5. A bizarre painting is decried as immoral by Catholic church (1895)
At the first Venice Biennale in 1895, a jury awarded the top honors went to Giovanni Segantini and Francesco Paolo Michetti. Yet critics and the public had focused more intently on Giacomo Grosso’s painting Supreme Meeting, which featured a group of nude women lounging around an open coffin. (The work was destroyed in a fire while in transit to the United States following the Biennale’s run.) With its strange and unsavory subject matter—and its unusual color palette—religious officials felt it was immoral to show the painting and tried to seek its removal. When the work was later cordoned off in its own room, it became a sensation and, in the end, Grosso’s painting was given a prize after a popular vote to determine the best work in show.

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Christoph Buchel’s Mosque, as installed at the 2015 Venice Biennale.AP/LUIGI COSTANTINI

4. Mosque by Christoph Büchel sparks debate (2015)
Christoph Büchel is no stranger to controversy, but few works of his have inspired as much furor as The Mosque (2015), a piece made for the Icelandic Pavilion in 2015 that involved transforming a former Catholic church into a functioning mosque. Almost immediately, the work stoked ire. Critics were divided on its function: Did it offer “art world liberals an inflated sense of superiority,” as Hrag Vartanian put it in a widely read Hyperallergic essay? Or did it inspire mutual understanding, as Andrew Russeth wrote in ARTnews? Officials targeted it for bureaucratic reasons: politicians were afraid it would provoke anti-Islamic violence, and Catholic church representatives claimed the space had never been deconsecrated. In the end, it was shut down after just a few weeks on view. But that did not keep Büchel from returning to Venice with grandiose gestures—in 2019, he showed a boat that had sunk with African migrants on board, killing 1,100.

3. Gran Fury strikes a nerve with posters about AIDS (1990)
The 1990 edition of “Aperto”—a now-defunct section of the Venice Biennale’s main exhibition that was given over to emerging artists—lives on in infamy. For many, it is remembered for featuring works from Jeff Koons’s lurid “Made in Heaven” series, in which the artist is shown fornicating with his then-wife in graphic detail. But the show was also associated with two works by the artist collective Gran Fury made in protest of the Catholic church’s disdain for homosexual relationships and the promotion of safe sex. One poster featured an image of Pope Paul II flanked by texts tearing into the moral implications of decrying sex between two people of the same gender, reading, “AIDS is caused by a virus and a virus has no morals.” Facing outrage from some conservative commentators, Biennale officials said they would pull the work from the show—but then made the decision to reinstate it days later.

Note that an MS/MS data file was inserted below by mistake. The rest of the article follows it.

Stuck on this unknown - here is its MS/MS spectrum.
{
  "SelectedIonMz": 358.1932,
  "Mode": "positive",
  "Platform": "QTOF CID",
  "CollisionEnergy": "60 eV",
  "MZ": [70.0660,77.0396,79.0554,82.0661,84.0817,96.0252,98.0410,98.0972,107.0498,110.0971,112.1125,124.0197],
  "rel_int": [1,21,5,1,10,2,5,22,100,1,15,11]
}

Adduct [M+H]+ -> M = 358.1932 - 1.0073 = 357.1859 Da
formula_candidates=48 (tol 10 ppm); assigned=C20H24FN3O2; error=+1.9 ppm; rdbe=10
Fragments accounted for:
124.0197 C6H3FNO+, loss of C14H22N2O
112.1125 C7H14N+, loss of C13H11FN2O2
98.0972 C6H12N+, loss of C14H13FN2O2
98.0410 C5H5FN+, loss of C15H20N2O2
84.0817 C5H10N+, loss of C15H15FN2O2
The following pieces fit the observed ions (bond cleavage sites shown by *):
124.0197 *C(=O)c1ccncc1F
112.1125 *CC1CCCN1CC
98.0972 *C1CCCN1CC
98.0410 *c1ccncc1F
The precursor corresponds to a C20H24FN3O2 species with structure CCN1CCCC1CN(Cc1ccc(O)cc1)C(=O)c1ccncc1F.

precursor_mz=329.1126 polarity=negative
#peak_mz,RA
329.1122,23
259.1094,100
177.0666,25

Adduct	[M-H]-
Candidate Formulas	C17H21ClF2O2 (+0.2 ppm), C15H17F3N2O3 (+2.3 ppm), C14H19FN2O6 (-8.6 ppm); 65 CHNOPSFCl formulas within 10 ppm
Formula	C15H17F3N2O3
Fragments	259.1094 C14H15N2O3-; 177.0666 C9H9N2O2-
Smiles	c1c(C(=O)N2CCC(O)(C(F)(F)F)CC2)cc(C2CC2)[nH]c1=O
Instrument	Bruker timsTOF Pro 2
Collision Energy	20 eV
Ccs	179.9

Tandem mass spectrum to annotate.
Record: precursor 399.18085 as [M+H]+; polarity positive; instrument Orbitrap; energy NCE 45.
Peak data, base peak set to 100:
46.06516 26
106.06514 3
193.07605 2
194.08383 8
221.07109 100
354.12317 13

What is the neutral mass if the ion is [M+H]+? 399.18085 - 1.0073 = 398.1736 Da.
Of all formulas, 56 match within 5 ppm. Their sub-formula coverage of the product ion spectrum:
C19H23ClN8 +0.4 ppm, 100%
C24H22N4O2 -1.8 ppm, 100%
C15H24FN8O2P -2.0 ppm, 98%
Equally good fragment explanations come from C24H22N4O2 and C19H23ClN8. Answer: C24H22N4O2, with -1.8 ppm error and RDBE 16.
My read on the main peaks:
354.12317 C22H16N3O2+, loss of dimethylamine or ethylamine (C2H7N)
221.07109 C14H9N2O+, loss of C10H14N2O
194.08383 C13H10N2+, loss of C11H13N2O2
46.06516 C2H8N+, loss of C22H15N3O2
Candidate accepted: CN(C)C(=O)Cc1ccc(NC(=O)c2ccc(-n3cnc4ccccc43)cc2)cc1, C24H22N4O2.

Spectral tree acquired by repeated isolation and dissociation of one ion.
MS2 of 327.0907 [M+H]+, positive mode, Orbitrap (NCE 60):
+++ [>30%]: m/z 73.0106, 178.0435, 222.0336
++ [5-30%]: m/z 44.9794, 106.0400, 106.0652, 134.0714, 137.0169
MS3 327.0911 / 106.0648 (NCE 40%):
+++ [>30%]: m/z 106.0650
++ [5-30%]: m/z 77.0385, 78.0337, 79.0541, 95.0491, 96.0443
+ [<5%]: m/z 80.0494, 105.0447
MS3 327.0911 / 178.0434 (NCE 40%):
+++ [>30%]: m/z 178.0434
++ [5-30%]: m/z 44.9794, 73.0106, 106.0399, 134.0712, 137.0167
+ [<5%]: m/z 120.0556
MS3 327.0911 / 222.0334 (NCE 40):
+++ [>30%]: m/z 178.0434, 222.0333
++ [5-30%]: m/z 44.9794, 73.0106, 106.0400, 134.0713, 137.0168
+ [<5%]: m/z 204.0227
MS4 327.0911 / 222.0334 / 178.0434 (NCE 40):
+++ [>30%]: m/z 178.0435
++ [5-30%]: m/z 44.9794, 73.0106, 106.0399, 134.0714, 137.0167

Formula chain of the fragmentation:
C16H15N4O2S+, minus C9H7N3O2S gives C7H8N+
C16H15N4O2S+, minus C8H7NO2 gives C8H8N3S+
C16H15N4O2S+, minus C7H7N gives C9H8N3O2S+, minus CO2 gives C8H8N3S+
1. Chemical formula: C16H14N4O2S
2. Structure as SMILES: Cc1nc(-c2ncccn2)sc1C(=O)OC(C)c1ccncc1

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Robert Rauschenberg accepting the Golden Lion award at the 1964 Venice Biennale.AP

2. Robert Rauschenberg takes eyes away from Europe (1964)
Robert Rauschenberg being anointed as the first American artist to win the Grand Prize at the Venice Biennale counted as a major event in the art world and beyond. It signified a major shift, as attention moved away from Europe to the new art-world center of New York (where Rauschenberg lived and worked). But it was also followed by allegations that a group including art dealer Leo Castelli, Jewish Museum director Alan Solomon, and others had worked together to rig Rauschenberg’s win. As proof, some claimed that Castelli had personally placed a U.S. juror on the committee so that an artist from his home country had a better chance of winning; others focused on the small amount of works Rauschenberg had on view to win the prize. The specter of that controversy was still present two years later, when, at the 1966 Venice Biennale, curator Henry Geldzahler faced a similar outcry over the showcasing of work by Roy Lichtenstein, which some said was being unfairly elevated in an attempt to promote Pop art. Geldzahler responded by saying, “The prize and jury system must be abandoned.”

1. An entire Biennale is held in solidarity with the people of Chile (1974)
In 1974, in place of traditional art exhibition, the Biennale held various events and programs to protest Augusto Pinochet, the Chilean dictator who came into power in 1973 following a U.S.–backed coup d’état. With thousands being tortured and imprisoned under his reign, a protest Biennale was arranged instead. But critics hated it, with leftist writers accusing the Biennale of elitism for putting up political posters in place of artworks. Some even wondered whether the Biennale was on its death knell. Today, however, the 1974 edition is considered a rare and important happening: in 2015, ahead of the Biennale he curated, Okwui Enwezor remarked, “I see 1974 as an antidote to this negative residue: one of the only instances of Venice confronting a contemporaneous catastrophe, and mounting a radical critique, at that moment.” He added, “I mean, can you imagine doing that today?”